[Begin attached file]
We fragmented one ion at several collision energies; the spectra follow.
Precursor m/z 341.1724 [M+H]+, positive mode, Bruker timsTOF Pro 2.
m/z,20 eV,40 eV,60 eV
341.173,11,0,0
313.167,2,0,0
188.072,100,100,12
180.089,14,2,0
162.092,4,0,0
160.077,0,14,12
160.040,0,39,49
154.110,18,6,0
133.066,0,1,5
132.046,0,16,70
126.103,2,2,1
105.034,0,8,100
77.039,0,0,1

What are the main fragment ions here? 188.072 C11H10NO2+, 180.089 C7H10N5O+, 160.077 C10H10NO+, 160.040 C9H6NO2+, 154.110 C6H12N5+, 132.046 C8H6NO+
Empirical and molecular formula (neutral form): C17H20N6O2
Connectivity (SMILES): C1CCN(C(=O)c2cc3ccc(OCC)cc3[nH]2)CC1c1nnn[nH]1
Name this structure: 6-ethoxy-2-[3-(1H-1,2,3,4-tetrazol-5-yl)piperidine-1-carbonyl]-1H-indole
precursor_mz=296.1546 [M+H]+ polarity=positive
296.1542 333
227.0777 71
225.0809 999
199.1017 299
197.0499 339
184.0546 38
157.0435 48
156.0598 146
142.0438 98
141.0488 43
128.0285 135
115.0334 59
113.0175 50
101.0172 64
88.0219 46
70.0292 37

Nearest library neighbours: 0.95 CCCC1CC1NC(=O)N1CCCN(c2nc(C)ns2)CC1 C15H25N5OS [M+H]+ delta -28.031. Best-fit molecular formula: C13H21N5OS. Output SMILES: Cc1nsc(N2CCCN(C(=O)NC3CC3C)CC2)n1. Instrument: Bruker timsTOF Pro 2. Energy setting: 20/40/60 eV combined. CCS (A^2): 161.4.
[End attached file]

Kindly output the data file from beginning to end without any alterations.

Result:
We fragmented one ion at several collision energies; the spectra follow.
Precursor m/z 341.1724 [M+H]+, positive mode, Bruker timsTOF Pro 2.
m/z,20 eV,40 eV,60 eV
341.173,11,0,0
313.167,2,0,0
188.072,100,100,12
180.089,14,2,0
162.092,4,0,0
160.077,0,14,12
160.040,0,39,49
154.110,18,6,0
133.066,0,1,5
132.046,0,16,70
126.103,2,2,1
105.034,0,8,100
77.039,0,0,1

What are the main fragment ions here? 188.072 C11H10NO2+, 180.089 C7H10N5O+, 160.077 C10H10NO+, 160.040 C9H6NO2+, 154.110 C6H12N5+, 132.046 C8H6NO+
Empirical and molecular formula (neutral form): C17H20N6O2
Connectivity (SMILES): C1CCN(C(=O)c2cc3ccc(OCC)cc3[nH]2)CC1c1nnn[nH]1
Name this structure: 6-ethoxy-2-[3-(1H-1,2,3,4-tetrazol-5-yl)piperidine-1-carbonyl]-1H-indole
precursor_mz=296.1546 [M+H]+ polarity=positive
296.1542 333
227.0777 71
225.0809 999
199.1017 299
197.0499 339
184.0546 38
157.0435 48
156.0598 146
142.0438 98
141.0488 43
128.0285 135
115.0334 59
113.0175 50
101.0172 64
88.0219 46
70.0292 37

Nearest library neighbours: 0.95 CCCC1CC1NC(=O)N1CCCN(c2nc(C)ns2)CC1 C15H25N5OS [M+H]+ delta -28.031. Best-fit molecular formula: C13H21N5OS. Output SMILES: Cc1nsc(N2CCCN(C(=O)NC3CC3C)CC2)n1. Instrument: Bruker timsTOF Pro 2. Energy setting: 20/40/60 eV combined. CCS (A^2): 161.4.